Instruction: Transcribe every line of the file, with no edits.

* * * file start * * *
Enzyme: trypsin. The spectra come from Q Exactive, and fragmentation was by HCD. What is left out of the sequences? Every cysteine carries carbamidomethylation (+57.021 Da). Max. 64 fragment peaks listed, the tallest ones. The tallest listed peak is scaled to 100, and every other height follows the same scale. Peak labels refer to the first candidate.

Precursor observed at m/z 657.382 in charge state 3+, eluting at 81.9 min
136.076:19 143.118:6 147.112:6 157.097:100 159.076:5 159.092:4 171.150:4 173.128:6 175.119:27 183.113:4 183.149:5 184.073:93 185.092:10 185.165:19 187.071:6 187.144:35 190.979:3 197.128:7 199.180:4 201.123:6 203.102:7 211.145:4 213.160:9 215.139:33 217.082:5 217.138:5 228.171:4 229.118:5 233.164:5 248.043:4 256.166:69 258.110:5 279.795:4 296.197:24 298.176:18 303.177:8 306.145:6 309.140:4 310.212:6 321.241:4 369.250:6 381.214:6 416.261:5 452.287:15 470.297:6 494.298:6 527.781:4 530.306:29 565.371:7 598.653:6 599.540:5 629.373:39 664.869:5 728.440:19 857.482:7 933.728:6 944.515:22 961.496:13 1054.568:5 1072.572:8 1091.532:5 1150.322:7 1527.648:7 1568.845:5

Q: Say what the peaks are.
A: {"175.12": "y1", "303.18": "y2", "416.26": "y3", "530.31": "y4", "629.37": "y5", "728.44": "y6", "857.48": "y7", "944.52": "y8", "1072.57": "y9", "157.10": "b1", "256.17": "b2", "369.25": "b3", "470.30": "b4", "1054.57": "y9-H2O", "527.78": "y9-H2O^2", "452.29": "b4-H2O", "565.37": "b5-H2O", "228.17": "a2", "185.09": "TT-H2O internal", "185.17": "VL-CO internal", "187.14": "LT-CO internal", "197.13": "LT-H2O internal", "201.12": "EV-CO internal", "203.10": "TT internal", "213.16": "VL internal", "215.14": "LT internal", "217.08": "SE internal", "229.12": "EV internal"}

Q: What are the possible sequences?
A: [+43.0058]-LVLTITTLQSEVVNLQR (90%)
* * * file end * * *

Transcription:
Enzyme: trypsin. The spectra come from Q Exactive, and fragmentation was by HCD. What is left out of the sequences? Every cysteine carries carbamidomethylation (+57.021 Da). Max. 64 fragment peaks listed, the tallest ones. The tallest listed peak is scaled to 100, and every other height follows the same scale. Peak labels refer to the first candidate.

Precursor observed at m/z 657.382 in charge state 3+, eluting at 81.9 min
136.076:19 143.118:6 147.112:6 157.097:100 159.076:5 159.092:4 171.150:4 173.128:6 175.119:27 183.113:4 183.149:5 184.073:93 185.092:10 185.165:19 187.071:6 187.144:35 190.979:3 197.128:7 199.180:4 201.123:6 203.102:7 211.145:4 213.160:9 215.139:33 217.082:5 217.138:5 228.171:4 229.118:5 233.164:5 248.043:4 256.166:69 258.110:5 279.795:4 296.197:24 298.176:18 303.177:8 306.145:6 309.140:4 310.212:6 321.241:4 369.250:6 381.214:6 416.261:5 452.287:15 470.297:6 494.298:6 527.781:4 530.306:29 565.371:7 598.653:6 599.540:5 629.373:39 664.869:5 728.440:19 857.482:7 933.728:6 944.515:22 961.496:13 1054.568:5 1072.572:8 1091.532:5 1150.322:7 1527.648:7 1568.845:5

Q: Say what the peaks are.
A: {"175.12": "y1", "303.18": "y2", "416.26": "y3", "530.31": "y4", "629.37": "y5", "728.44": "y6", "857.48": "y7", "944.52": "y8", "1072.57": "y9", "157.10": "b1", "256.17": "b2", "369.25": "b3", "470.30": "b4", "1054.57": "y9-H2O", "527.78": "y9-H2O^2", "452.29": "b4-H2O", "565.37": "b5-H2O", "228.17": "a2", "185.09": "TT-H2O internal", "185.17": "VL-CO internal", "187.14": "LT-CO internal", "197.13": "LT-H2O internal", "201.12": "EV-CO internal", "203.10": "TT internal", "213.16": "VL internal", "215.14": "LT internal", "217.08": "SE internal", "229.12": "EV internal"}

Q: What are the possible sequences?
A: [+43.0058]-LVLTITTLQSEVVNLQR (90%)